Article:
CricViz analyst Srinivas Vijaykumar looks how Rahkeem Cornwall’s career best performance gave Windies the upper hand at the end of Day 1 in this one-off Test match
Jason Holder won the toss and elected to field first on a pitch that had a fair bit of grass, hoping for assistance for his seamers early on. Holder’s decision isn’t very common in Test matches in India. Since the start of 2007 in 67 Tests in India, the captain winning the toss has elected to bat first on 63 occasions. The captain was counting on his quick bowlers to make the early breakthroughs, but it was his spinners, led by Rahkeem Cornwall, who made the difference.
Striking early in the first session
Afghanistan got off to a great start with 84-1 on the board moments before the lunch break. Jomel Warrican triggered a collapse as the hosts lost six wickets for 27 runs, reducing them to 111-7. Cornwall’s exceptional bowling was the backbone of this collapse, with the off-spinner taking four of the six wickets.
Cornwall was introduced into the attack after just eight overs, and made an impact in his third over when he dismissed Ibrahim Zadran. The major contribution in the session came on the stroke of lunch with Warrican and Cornwall picking up a wicket apiece within the space of three overs, reducing Afghanistan to 90-3. Since 2006, this was the first time Windies spinners had taken more than two wickets in the first session on Day 1.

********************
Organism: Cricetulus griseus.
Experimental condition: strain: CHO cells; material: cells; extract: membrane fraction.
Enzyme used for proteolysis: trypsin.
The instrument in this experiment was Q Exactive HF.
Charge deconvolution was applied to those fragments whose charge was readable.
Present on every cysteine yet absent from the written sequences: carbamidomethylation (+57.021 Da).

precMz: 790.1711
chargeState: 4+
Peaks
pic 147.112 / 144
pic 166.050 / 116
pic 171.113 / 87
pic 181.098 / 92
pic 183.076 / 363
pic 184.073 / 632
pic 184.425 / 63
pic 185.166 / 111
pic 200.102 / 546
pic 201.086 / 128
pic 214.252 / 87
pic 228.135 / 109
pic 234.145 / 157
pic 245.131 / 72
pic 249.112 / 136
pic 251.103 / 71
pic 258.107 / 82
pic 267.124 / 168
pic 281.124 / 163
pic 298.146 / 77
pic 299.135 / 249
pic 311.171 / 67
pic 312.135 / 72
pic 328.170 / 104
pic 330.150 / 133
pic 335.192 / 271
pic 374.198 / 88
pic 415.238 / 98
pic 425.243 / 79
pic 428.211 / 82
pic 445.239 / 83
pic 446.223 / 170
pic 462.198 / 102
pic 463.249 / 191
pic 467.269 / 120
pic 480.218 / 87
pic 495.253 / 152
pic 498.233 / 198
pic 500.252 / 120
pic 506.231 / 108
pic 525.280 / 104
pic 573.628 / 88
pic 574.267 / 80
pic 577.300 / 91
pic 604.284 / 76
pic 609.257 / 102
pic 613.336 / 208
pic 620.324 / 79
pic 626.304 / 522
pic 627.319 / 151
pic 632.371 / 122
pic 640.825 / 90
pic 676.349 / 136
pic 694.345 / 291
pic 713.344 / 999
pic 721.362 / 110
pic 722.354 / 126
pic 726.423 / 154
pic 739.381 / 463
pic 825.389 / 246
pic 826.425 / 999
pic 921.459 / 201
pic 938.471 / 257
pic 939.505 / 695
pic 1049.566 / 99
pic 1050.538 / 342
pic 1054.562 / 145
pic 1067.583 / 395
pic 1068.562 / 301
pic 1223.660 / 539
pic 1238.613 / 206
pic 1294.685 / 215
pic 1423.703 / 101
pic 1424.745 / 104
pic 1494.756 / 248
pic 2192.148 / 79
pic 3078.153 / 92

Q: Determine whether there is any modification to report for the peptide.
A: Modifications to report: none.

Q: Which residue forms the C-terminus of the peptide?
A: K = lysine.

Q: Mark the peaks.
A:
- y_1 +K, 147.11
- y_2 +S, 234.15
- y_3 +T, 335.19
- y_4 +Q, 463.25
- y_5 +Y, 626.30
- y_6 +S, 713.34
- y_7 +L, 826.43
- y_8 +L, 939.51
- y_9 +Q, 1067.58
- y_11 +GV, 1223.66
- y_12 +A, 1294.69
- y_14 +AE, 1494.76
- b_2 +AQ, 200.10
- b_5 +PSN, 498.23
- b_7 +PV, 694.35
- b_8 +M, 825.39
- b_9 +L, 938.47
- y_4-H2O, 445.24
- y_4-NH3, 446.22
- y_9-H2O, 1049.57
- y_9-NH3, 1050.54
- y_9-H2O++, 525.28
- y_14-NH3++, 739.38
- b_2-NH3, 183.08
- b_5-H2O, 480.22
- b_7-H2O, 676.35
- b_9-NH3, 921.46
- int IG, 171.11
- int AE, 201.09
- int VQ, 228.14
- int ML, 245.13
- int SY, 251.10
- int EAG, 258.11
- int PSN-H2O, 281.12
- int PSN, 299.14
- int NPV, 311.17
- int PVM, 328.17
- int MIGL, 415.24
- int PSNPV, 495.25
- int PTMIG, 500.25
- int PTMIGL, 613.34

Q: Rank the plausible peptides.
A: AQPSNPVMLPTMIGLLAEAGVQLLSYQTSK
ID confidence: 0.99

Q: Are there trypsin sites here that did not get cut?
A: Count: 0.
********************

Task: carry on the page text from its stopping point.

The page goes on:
Cornwall’s record breaking haul
Rahkeem Cornwall’s haul of 7-75 made him only the fourth West Indian to take a seven-wicket haul in Tests in Asia. The three previous instances include Andy Roberts’ 7-64 v IND in 1975, Lance Gibbs’ 7-98 v IND in 1975 and Devendra Bishoo’s 8-49 v PAK in 2016. Playing in only his second Test match of his career, the off-spinner has reached heights putting him alongside some past Windies greats.
The off-spinner’s guile
On a pitch that was offering turn straightaway in his first over, it was the off-spinner’s guile and variations that made him a tough to face. He mixed his sharp off-break deliveries with several straighter ones that kept the batsmen guessing and eventually led to their dismissals. The seven wickets were a perfect mix: three off attacking shots, four off defensive shots; three with the batsmen playing off the front foot, three off the back foot and one charging down the wicket. It all pointed to Cornwall’s clever variations and how the Afghanistan batsman struggled to cope with them. 15% of Cornwall’s deliveries resulted in finding the edge of the batsmen, no bowler found the edge as often as him today. All the other spinners collectively found the edge off 6% of their deliveries, so Cornwall was operating at a level significantly higher than the average for the day. The Windies are currently on top in this test match with a 61% chance of winning according to WinViz. A major part of that is down to Cornwall’s brilliance today.